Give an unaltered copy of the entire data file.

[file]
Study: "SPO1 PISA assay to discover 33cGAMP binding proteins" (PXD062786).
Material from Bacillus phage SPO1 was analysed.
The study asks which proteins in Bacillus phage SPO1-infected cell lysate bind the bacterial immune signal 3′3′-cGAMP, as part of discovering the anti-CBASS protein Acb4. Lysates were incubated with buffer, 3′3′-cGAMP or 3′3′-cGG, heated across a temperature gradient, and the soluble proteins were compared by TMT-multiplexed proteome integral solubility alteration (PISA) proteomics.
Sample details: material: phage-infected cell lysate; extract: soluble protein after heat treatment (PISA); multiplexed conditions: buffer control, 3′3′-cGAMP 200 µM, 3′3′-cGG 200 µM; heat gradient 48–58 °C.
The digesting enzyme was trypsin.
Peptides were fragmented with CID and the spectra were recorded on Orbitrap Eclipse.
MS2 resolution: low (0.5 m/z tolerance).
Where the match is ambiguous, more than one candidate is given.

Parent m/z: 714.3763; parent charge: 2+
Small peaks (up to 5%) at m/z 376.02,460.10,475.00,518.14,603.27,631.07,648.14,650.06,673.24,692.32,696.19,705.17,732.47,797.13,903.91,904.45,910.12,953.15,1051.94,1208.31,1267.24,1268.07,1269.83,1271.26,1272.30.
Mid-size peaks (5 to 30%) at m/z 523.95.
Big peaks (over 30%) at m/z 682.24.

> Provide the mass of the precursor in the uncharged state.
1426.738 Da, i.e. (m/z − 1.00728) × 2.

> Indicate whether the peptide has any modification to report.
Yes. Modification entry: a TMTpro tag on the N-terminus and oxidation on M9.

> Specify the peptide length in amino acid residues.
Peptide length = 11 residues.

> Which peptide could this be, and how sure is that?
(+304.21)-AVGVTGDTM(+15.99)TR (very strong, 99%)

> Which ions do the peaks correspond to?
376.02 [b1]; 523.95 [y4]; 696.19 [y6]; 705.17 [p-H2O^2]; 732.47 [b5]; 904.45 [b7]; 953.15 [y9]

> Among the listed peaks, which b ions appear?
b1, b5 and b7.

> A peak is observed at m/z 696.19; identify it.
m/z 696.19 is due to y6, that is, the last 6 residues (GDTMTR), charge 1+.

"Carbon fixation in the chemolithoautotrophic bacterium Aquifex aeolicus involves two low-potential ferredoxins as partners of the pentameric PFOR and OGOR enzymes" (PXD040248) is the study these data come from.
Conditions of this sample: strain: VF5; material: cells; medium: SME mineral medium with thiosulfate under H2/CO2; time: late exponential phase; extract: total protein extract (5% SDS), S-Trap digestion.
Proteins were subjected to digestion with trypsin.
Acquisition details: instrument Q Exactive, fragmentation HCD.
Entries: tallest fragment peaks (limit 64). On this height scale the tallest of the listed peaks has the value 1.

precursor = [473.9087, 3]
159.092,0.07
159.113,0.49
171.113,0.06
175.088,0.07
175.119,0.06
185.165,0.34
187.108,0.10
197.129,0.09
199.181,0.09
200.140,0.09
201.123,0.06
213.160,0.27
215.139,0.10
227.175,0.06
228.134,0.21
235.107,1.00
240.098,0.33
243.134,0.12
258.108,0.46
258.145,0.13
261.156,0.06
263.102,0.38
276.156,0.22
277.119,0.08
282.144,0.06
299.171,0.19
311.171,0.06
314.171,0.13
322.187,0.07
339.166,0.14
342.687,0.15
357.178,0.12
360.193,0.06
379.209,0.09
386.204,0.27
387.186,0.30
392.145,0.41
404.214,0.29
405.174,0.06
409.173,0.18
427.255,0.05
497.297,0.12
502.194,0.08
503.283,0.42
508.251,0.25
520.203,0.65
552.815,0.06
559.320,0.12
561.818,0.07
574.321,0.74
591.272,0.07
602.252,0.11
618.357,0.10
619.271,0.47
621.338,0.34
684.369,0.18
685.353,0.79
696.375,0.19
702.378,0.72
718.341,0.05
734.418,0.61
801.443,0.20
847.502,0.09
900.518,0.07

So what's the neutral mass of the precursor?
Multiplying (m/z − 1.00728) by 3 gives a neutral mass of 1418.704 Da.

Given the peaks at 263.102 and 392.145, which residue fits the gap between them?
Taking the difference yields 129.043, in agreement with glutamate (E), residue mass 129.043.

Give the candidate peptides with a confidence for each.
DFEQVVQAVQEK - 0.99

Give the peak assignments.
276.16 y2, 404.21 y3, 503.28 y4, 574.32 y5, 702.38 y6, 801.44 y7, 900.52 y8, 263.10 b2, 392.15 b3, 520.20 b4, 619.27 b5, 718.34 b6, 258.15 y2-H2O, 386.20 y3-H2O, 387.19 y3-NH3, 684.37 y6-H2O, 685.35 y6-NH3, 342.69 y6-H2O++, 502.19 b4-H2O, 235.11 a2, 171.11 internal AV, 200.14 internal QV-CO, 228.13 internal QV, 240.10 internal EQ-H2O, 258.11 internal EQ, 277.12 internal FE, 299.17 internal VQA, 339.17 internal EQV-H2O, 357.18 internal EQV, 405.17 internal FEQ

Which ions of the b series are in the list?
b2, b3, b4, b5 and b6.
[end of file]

Study: "SPO1 PISA assay to discover 33cGAMP binding proteins" (PXD062786).
Material from Bacillus phage SPO1 was analysed.
The study asks which proteins in Bacillus phage SPO1-infected cell lysate bind the bacterial immune signal 3′3′-cGAMP, as part of discovering the anti-CBASS protein Acb4. Lysates were incubated with buffer, 3′3′-cGAMP or 3′3′-cGG, heated across a temperature gradient, and the soluble proteins were compared by TMT-multiplexed proteome integral solubility alteration (PISA) proteomics.
Sample details: material: phage-infected cell lysate; extract: soluble protein after heat treatment (PISA); multiplexed conditions: buffer control, 3′3′-cGAMP 200 µM, 3′3′-cGG 200 µM; heat gradient 48–58 °C.
The digesting enzyme was trypsin.
Peptides were fragmented with CID and the spectra were recorded on Orbitrap Eclipse.
MS2 resolution: low (0.5 m/z tolerance).
Where the match is ambiguous, more than one candidate is given.

Parent m/z: 714.3763; parent charge: 2+
Small peaks (up to 5%) at m/z 376.02,460.10,475.00,518.14,603.27,631.07,648.14,650.06,673.24,692.32,696.19,705.17,732.47,797.13,903.91,904.45,910.12,953.15,1051.94,1208.31,1267.24,1268.07,1269.83,1271.26,1272.30.
Mid-size peaks (5 to 30%) at m/z 523.95.
Big peaks (over 30%) at m/z 682.24.

> Provide the mass of the precursor in the uncharged state.
1426.738 Da, i.e. (m/z − 1.00728) × 2.

> Indicate whether the peptide has any modification to report.
Yes. Modification entry: a TMTpro tag on the N-terminus and oxidation on M9.

> Specify the peptide length in amino acid residues.
Peptide length = 11 residues.

> Which peptide could this be, and how sure is that?
(+304.21)-AVGVTGDTM(+15.99)TR (very strong, 99%)

> Which ions do the peaks correspond to?
376.02 [b1]; 523.95 [y4]; 696.19 [y6]; 705.17 [p-H2O^2]; 732.47 [b5]; 904.45 [b7]; 953.15 [y9]

> Among the listed peaks, which b ions appear?
b1, b5 and b7.

> A peak is observed at m/z 696.19; identify it.
m/z 696.19 is due to y6, that is, the last 6 residues (GDTMTR), charge 1+.

"Carbon fixation in the chemolithoautotrophic bacterium Aquifex aeolicus involves two low-potential ferredoxins as partners of the pentameric PFOR and OGOR enzymes" (PXD040248) is the study these data come from.
Conditions of this sample: strain: VF5; material: cells; medium: SME mineral medium with thiosulfate under H2/CO2; time: late exponential phase; extract: total protein extract (5% SDS), S-Trap digestion.
Proteins were subjected to digestion with trypsin.
Acquisition details: instrument Q Exactive, fragmentation HCD.
Entries: tallest fragment peaks (limit 64). On this height scale the tallest of the listed peaks has the value 1.

precursor = [473.9087, 3]
159.092,0.07
159.113,0.49
171.113,0.06
175.088,0.07
175.119,0.06
185.165,0.34
187.108,0.10
197.129,0.09
199.181,0.09
200.140,0.09
201.123,0.06
213.160,0.27
215.139,0.10
227.175,0.06
228.134,0.21
235.107,1.00
240.098,0.33
243.134,0.12
258.108,0.46
258.145,0.13
261.156,0.06
263.102,0.38
276.156,0.22
277.119,0.08
282.144,0.06
299.171,0.19
311.171,0.06
314.171,0.13
322.187,0.07
339.166,0.14
342.687,0.15
357.178,0.12
360.193,0.06
379.209,0.09
386.204,0.27
387.186,0.30
392.145,0.41
404.214,0.29
405.174,0.06
409.173,0.18
427.255,0.05
497.297,0.12
502.194,0.08
503.283,0.42
508.251,0.25
520.203,0.65
552.815,0.06
559.320,0.12
561.818,0.07
574.321,0.74
591.272,0.07
602.252,0.11
618.357,0.10
619.271,0.47
621.338,0.34
684.369,0.18
685.353,0.79
696.375,0.19
702.378,0.72
718.341,0.05
734.418,0.61
801.443,0.20
847.502,0.09
900.518,0.07

So what's the neutral mass of the precursor?
Multiplying (m/z − 1.00728) by 3 gives a neutral mass of 1418.704 Da.

Given the peaks at 263.102 and 392.145, which residue fits the gap between them?
Taking the difference yields 129.043, in agreement with glutamate (E), residue mass 129.043.

Give the candidate peptides with a confidence for each.
DFEQVVQAVQEK - 0.99

Give the peak assignments.
276.16 y2, 404.21 y3, 503.28 y4, 574.32 y5, 702.38 y6, 801.44 y7, 900.52 y8, 263.10 b2, 392.15 b3, 520.20 b4, 619.27 b5, 718.34 b6, 258.15 y2-H2O, 386.20 y3-H2O, 387.19 y3-NH3, 684.37 y6-H2O, 685.35 y6-NH3, 342.69 y6-H2O++, 502.19 b4-H2O, 235.11 a2, 171.11 internal AV, 200.14 internal QV-CO, 228.13 internal QV, 240.10 internal EQ-H2O, 258.11 internal EQ, 277.12 internal FE, 299.17 internal VQA, 339.17 internal EQV-H2O, 357.18 internal EQV, 405.17 internal FEQ

Which ions of the b series are in the list?
b2, b3, b4, b5 and b6.